Technion-Israel Institute of Technology researchers have conducted the first experimental observation of the branched flow of spatially incoherent light by using liquid dish soap. The study has been published in the journal Physical Review X. Scientists described their experiments involving shining light on 2D samples of liquid dish soap and their observations.
Previous research has shown that light moving through a disordered media can lead to branching. Some amount of a beam can take one path around an object while another part of the same beam can take another path. Such branching can lead to channels of light moving through a given medium. Here, scientists used liquid dish soap as the medium.
They applied liquid dish soap to a plate of glass and then shined a light through it from a side edge. They took pictures from above as the light moved through the soap toward the opposite edge. Researchers added some dye that grew brighter as it was struck by light, to enhance the action.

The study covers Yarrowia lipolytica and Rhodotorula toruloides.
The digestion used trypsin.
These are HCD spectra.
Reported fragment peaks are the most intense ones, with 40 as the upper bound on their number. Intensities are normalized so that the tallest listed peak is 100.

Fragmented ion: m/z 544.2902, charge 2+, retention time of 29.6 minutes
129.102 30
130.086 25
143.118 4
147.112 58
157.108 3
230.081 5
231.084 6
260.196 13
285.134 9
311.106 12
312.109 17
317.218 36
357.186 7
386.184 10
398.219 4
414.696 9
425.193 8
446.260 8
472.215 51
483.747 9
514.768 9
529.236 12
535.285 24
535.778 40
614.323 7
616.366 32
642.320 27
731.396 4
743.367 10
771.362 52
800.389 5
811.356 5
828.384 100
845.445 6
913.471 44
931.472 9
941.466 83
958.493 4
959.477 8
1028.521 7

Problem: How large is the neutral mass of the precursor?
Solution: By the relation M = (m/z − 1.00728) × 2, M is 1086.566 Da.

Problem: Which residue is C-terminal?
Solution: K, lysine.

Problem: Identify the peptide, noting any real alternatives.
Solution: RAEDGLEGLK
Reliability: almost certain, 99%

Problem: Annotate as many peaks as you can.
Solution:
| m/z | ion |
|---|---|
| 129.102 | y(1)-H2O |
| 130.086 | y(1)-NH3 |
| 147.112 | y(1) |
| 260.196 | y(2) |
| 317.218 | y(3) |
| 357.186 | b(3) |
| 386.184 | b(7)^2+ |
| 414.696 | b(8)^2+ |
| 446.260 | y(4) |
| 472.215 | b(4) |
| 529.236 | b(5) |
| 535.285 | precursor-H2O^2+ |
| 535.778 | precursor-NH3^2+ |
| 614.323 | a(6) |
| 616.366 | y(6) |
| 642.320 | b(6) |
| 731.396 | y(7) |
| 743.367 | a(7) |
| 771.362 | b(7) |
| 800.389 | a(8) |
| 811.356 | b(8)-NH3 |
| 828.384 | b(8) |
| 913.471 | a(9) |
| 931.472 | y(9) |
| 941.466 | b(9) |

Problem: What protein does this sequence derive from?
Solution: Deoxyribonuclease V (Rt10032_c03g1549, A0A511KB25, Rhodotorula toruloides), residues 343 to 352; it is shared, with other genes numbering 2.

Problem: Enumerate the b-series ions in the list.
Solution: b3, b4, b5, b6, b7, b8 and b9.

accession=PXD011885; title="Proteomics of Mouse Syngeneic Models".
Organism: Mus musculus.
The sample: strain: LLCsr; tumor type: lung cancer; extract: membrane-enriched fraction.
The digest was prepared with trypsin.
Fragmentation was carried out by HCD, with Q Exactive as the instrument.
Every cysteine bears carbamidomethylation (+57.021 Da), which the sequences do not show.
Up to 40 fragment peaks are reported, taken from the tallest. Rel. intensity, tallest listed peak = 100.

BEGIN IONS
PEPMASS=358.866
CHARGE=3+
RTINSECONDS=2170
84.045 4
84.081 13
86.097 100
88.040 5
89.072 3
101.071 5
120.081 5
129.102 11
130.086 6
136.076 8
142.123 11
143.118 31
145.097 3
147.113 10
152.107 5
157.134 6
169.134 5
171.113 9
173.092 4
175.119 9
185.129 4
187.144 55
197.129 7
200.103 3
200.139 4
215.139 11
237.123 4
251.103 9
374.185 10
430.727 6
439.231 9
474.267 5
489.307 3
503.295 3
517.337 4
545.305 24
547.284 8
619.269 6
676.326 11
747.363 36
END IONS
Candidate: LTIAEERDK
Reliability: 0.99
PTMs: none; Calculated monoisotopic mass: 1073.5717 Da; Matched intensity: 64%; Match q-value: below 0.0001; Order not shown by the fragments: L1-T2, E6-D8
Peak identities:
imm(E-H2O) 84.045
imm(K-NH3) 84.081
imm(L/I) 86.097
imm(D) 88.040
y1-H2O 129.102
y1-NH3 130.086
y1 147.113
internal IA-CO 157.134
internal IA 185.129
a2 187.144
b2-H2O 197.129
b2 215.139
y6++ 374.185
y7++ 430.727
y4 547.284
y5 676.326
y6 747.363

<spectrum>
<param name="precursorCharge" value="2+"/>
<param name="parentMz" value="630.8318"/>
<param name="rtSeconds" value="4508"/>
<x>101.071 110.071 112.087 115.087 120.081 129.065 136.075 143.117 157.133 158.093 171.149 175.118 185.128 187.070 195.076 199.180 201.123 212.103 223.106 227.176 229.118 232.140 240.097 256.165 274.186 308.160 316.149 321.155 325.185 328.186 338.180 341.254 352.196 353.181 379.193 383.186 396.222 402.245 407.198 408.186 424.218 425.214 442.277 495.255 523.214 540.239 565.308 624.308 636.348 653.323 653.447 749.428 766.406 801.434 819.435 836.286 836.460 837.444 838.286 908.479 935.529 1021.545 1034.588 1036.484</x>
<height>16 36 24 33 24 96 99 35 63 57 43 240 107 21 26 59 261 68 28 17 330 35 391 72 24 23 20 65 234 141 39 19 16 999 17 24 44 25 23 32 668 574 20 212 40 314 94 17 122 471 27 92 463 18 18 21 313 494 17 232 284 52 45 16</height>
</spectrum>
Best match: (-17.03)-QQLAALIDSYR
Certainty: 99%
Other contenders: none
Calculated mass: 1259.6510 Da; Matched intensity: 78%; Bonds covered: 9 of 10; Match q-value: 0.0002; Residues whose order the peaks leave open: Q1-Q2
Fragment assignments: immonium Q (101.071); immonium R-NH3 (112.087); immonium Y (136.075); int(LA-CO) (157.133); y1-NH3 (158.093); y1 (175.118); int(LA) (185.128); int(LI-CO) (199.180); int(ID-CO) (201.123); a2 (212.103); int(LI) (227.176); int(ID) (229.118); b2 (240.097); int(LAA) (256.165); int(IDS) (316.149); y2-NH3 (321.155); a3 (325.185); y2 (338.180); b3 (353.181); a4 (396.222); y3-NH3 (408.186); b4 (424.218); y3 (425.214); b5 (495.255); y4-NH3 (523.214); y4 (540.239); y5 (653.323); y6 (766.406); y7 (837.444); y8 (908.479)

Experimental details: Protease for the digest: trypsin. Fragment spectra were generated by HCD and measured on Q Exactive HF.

Scientists were able to observe the light initially strike a dense portion of the soap, then split and create two channels. They split and so on and on until the light reached the opposite edge, as the light in the two channels struck other dense parts of the soap. They said the effect was similar to a lightning strike or even the form of a river delta.
Scientists noted that the flow of light can travel in any direction. It allowed the light to also travel up toward the camera. They also conducted an experiment that involved testing what happened when some of the light coalesced after splitting. Some of them was in sync. They were able to see that in areas where the light was in sync, by adjusting the light source.